The World Health Assembly (WHA) has started in Geneva with a focus on the ongoing pandemic and future health emergencies. Numerous issues including financial reform, amendments to health regulations, and the impact of the war in Ukraine will also be discussed.
The decision-making body of the World Health Organization (WHO), the annual assembly is taking place from May 22-28 at the United Nations Palais des Nations complex in Geneva under the theme “Health for peace and peace for health”. It is the first face-to-face meeting in three years.
What’s top of the agenda this year?
At this year’s 75th Assembly, 194 WHO member states are expected to discuss the mounting challenges facing the world health body: health regulation for future pandemics, financial contributions, and the situation in Ukraine. The agenda is broad, and 73 items will be considered, from non-communicable diseases to sexual exploitation by WHO staff, peacebuilding in WHO’s work, polio eradication, and the healthcare workforce.
“No country was fully prepared for a pandemic of this scope,” said Peter Singer, special advisor to the WHO director-general, at a press conference ahead of the Assembly. WHO preparedness and response to health emergencies is going to be one of the main priorities at this year’s WHA.
The unprecedented scale of Covid-19 transmission has caused 520 million cases of Covid-19, and the WHO has recordedExternal link more than six million deaths. New WHO data estimatesExternal link three times as many people may have died when the indirect impact of the Covid-19 is included. There were an estimated 14.9 million excess mortalities in 2020-2021: these are likely to be deaths caused by inability to receive treatment for other illnesses, because of the overburdened health systems.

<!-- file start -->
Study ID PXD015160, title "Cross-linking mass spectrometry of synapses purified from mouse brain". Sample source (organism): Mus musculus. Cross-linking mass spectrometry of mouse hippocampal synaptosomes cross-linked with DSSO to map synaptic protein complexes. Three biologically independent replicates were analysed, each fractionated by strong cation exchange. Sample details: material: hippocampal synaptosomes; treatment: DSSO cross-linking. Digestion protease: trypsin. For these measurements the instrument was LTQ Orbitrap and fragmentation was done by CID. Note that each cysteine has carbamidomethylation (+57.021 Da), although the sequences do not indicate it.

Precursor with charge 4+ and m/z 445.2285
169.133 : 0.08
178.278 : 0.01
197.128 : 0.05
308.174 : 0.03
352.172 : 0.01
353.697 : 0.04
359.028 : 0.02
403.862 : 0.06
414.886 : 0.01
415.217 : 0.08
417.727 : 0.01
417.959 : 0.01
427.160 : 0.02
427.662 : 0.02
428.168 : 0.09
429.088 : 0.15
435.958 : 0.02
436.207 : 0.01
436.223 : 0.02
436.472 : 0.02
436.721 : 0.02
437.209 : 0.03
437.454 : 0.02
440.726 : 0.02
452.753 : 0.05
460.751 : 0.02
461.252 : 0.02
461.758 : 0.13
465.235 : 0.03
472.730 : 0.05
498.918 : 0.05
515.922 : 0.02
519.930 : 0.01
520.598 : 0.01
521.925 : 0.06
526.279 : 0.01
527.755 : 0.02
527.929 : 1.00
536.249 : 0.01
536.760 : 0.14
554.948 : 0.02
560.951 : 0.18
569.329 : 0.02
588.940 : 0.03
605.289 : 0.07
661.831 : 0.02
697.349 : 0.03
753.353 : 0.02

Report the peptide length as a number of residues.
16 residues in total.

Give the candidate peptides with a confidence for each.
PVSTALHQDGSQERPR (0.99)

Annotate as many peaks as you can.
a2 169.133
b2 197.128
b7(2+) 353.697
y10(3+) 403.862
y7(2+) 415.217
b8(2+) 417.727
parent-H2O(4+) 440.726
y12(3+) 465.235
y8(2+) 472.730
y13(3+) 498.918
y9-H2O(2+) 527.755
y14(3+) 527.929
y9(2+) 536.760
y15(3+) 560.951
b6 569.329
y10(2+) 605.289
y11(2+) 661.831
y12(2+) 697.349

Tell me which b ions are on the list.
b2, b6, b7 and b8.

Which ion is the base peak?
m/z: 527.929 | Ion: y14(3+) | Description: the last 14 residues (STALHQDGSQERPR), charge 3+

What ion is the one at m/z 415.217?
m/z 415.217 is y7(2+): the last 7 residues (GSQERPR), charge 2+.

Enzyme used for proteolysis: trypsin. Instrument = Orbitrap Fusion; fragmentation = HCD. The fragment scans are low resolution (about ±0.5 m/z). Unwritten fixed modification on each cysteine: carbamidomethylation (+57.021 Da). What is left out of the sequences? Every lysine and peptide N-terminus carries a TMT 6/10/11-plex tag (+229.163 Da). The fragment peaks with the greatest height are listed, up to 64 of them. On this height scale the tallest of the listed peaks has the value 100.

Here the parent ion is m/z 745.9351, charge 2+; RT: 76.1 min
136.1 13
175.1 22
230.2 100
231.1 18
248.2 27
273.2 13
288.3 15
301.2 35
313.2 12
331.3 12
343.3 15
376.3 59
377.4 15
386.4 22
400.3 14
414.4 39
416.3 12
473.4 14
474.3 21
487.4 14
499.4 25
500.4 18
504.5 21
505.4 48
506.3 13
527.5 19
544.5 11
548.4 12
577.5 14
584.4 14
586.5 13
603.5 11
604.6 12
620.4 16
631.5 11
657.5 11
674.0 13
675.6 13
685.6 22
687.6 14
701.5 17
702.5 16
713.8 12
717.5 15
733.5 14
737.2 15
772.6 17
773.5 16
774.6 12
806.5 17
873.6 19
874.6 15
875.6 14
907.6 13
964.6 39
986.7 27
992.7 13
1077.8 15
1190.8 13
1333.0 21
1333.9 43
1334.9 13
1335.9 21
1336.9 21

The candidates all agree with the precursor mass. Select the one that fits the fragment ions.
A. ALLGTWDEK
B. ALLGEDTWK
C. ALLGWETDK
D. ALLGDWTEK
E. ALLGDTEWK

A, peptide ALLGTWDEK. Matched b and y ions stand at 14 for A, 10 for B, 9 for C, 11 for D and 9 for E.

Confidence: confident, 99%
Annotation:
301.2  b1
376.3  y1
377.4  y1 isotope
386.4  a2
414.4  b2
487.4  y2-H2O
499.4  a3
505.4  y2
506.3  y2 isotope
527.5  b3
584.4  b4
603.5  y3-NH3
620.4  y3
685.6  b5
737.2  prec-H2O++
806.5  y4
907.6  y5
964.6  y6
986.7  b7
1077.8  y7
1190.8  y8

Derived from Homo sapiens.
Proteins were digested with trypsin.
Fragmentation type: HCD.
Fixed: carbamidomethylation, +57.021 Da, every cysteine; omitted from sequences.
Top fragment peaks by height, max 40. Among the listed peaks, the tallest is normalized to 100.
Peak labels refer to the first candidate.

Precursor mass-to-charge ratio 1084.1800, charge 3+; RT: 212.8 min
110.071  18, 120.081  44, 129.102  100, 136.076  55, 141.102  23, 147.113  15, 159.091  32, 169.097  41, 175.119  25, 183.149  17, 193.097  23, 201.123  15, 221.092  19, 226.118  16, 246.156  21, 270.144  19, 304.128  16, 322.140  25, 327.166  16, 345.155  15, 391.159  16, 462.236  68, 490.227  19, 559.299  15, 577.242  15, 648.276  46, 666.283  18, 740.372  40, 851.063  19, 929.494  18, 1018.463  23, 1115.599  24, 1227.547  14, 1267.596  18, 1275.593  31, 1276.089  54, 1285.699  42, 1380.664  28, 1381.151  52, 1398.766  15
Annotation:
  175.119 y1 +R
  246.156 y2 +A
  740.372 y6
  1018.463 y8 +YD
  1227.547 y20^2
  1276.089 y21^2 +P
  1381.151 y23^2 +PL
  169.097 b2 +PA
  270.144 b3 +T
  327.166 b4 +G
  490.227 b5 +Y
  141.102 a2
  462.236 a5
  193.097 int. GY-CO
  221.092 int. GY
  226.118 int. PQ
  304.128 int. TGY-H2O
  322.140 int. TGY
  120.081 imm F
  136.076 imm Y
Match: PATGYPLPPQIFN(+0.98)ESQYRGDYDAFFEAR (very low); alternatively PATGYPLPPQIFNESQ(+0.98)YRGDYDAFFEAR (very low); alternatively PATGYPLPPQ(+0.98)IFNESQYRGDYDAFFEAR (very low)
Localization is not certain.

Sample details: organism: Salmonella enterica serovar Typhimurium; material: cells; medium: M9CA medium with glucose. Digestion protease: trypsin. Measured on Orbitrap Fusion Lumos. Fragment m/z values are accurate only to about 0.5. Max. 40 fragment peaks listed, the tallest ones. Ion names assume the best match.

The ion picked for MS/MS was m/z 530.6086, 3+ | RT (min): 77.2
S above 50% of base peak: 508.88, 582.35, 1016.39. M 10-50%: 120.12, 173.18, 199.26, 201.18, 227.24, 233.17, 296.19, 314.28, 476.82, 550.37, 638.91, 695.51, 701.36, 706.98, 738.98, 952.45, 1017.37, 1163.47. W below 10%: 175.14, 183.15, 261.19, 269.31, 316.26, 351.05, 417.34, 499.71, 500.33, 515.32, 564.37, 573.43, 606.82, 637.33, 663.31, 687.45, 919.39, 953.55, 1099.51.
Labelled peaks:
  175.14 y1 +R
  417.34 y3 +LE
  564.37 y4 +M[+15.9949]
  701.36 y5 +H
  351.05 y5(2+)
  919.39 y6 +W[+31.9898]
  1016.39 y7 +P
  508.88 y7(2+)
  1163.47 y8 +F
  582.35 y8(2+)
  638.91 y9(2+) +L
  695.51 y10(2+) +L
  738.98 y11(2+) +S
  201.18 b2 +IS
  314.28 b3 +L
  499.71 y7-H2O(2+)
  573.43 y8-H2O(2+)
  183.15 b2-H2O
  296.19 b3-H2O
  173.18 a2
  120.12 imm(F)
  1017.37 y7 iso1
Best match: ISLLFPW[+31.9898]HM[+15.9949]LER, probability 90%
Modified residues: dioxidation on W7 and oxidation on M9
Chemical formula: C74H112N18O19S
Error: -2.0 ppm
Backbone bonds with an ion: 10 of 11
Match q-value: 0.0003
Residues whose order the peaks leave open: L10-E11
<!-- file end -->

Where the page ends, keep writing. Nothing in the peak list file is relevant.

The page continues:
“While there are laudable efforts to better protect everyone from the current and next pandemic threat, these remain slow, fragmented, and too focused on bureaucratic processes and not enough on results,” warnedExternal link Ellen Johnson Sirleaf, former co-chair of the Independent Panel for Pandemic Preparedness and Response (IPPPR) External linkon May 18. The panel proposed many reforms last May to prepare for future threats, but they have not been fully implemented. The former co-chairs’ new reportExternal link reveals “insufficient, inequitable, and now flagging attention to addressing Covid-19”.
“No one is safe from Covid-19 until everyone is safe”, the WHO constantly insists. Yet, WHO suggests only 16% of people in low-income countries have received a single vaccine dose compared to 80% in high-income countries.
“There are some very important lessons to be learnt there in terms of global approaches to medical innovations for pandemic response… the initial target of 70% global vaccination by mid-2022 couldn’t be reached,” Kate Elder, senior vaccines policy advisor at NGO Médecins Sans Frontières, told SWI swissinfo.ch.
What are the likely sticking points?
One of the most important issues to be discussed is the International Health Regulations. An amendment to the legally binding framework has been proposedExternal link by the United States. It includes a demand for faster information-sharing of pandemic warnings by members. The Trump administration blamed China for being too slow to share information when Covid cases were first found in Wuhan. But it is not clear how much support the US will get for its proposal and whether the changes it's seeking will be agreed b y the assembly
Anything else on the agenda?